For many companies the versatility and freedom of the Internet has largely supplanted business travel. And for the most part this is a good thing: higher productivity, lower overhead costs, fewer nights watching Murder She Wrote reruns in a Holiday Inn Express.
The downside, of course, is the tendency for even the best employees to literally just phone it in. Actual collaboration is difficult when there's no actual contact.
Enter VSee, a free video-chat technology that promises to reinvent long-distance business. The service allows multiple people on the call at once, each visible to everyone else in their own personal hi-def screen bubble. Not only does this provide the kind of clarity necessary to pick up on non-verbal cues but it enables the sort of large-scale give and take that you just can't reproduce on the telephone.
And easy on-screen drag-and-drop file sharing is easy as handing someone a manila folder, rather than searching through complexly named directories on a VPN network that you may or may not be able to easily access. Even better, with VSee, each team member can annotate files on the desktop, share video, and operate in ANY application that exists.
Andrew McAfee, research scientist at the Center for Digital Business at MIT, agrees that the workplace of the future is going to be a very different place. He thinks we're underestimating Moore's Law, the principle that holds that computing power doubles every 18 months. In his view, the pace of change is only going to accelerate. After all, we're already looking at handheld video games that are faster than entire supercomputers were a generation ago.
"We have the ability, thanks to the cloud ... we can put people around the world in touch with not an only an infinite amount of computing technology" but also a wide variety of experts, he said Tuesday at The Atlantic's Big Science Summit in San Jose, Calif.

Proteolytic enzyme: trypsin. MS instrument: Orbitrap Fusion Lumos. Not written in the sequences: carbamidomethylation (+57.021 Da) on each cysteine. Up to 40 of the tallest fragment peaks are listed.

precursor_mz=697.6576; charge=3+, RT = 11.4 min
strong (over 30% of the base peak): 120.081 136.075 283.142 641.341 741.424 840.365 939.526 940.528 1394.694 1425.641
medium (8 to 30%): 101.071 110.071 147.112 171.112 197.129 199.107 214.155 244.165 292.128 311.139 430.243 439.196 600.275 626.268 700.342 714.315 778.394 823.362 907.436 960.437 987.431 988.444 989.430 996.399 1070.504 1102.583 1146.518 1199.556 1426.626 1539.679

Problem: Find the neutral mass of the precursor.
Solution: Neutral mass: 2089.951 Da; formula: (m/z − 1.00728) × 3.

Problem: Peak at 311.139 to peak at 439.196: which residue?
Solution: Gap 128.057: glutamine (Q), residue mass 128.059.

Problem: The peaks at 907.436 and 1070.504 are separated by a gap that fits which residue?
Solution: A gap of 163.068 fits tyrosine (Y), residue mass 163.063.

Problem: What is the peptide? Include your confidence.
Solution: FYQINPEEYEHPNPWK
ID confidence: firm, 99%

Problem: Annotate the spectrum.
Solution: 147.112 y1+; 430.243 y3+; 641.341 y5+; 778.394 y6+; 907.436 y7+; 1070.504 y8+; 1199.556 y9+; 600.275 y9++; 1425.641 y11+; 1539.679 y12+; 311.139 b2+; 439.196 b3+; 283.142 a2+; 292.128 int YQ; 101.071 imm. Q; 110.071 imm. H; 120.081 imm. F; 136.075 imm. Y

VSee technology, for example, can connect world class cardiologists with small-town medical centers, watching EKGs in realtime, and also allow far-flung family members to stay involved in the lives of their loved ones. In fact, VSee has already been used to connect Secretary of State Hillary Clinton (in Washington) with key players during the current Syrian uprising.
According to VSee CEO Milton Chen, studies show that when you scatter people to multiple offices, productivity can drop by as much as 50%. And yet, at his own company, the 30 employees of VSee only come in one day a week, working on their conferencing technology the rest of the time.
The internet workplace is here: Forget about 9 to 5 schedules, chats around the water cooler, and reports printed on actual paper. The office is dead ... or so we've been told for at least the past 15 years. And yet, there's something about sharing physical space with your colleagues that we just can't let go of. But as video technology gets better, as bandwidth increases and computers get smaller, we may just have to expand our definition of the work "place."